Dr Rupert Stasch, Sidney Fellow and Associate Professor in the Department of Social Anthropology, is carrying out important anthropological research on the Korowai people of Indonesian Papua, with a focus on how they regularly ‘perform’ in line with filmmakers’ required stereotypes to earn money.

Stasch has immersed himself in Korowai culture since 1995 and has published a book and some 30 articles about Korowai social life, their patterns of speech and their meetings with tourists.

The University recently posted the feature, Korowai on TV: the naked truth, to highlight the importance of Stasch’s work in helping to shift a false media narrative transfixed on depicting the Korowai people as living unclothed in super-high treehouses far away from any signs of modern civilisation.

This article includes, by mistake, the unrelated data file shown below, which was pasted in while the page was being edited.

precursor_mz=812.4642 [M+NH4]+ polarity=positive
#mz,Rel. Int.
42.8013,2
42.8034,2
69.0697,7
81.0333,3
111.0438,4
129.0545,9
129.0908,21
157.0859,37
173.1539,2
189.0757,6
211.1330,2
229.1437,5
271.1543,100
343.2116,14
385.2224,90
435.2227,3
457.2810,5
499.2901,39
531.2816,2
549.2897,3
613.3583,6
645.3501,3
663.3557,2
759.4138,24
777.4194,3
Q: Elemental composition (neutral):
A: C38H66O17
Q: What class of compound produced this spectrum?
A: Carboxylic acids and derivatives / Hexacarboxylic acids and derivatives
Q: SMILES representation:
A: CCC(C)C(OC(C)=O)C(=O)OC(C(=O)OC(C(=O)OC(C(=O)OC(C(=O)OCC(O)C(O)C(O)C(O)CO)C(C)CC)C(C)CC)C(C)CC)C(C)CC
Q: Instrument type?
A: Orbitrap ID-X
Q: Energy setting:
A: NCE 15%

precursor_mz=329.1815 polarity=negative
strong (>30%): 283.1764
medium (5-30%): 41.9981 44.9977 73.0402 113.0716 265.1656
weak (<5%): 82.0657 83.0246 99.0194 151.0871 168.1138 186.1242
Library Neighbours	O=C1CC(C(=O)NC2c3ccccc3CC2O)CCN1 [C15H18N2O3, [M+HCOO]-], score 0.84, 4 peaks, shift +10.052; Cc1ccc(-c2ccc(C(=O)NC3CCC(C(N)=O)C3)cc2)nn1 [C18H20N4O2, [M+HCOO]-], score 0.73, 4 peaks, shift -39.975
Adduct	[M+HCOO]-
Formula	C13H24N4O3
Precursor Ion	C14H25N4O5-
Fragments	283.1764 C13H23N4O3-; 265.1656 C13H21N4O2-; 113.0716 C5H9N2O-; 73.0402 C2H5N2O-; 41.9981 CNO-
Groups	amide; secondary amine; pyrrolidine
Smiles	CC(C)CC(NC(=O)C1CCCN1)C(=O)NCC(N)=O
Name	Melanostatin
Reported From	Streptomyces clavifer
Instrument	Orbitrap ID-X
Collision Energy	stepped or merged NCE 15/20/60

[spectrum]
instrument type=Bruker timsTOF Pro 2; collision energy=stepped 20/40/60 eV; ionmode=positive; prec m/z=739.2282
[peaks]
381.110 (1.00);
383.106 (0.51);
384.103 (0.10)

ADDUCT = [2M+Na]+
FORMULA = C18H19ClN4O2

Filmmakers seemed reluctant to stray from this romanticised ideal of indigenous people living a truly sheltered existence among only each other and nature, until the makers of the BBC’s three-episode documentary, My Year with the Tribe took a different approach, drawing on Stasch’s research and expertise in their filming and editing work. This award-winning documentary series provides an insight into what life is really like for the Korowai people, and why they have been portrayed in such a cartoonish manner in television shows for so long.

Uncover the truth about the ‘Treehouse People’ and television in the University of Cambridge feature,Korowai on TV: the naked truth.

Super-high Korowai treehouse. Credit: AndamanSE, iStock

Super-high Korowai treehouse. Credit: AndamanSE, iStock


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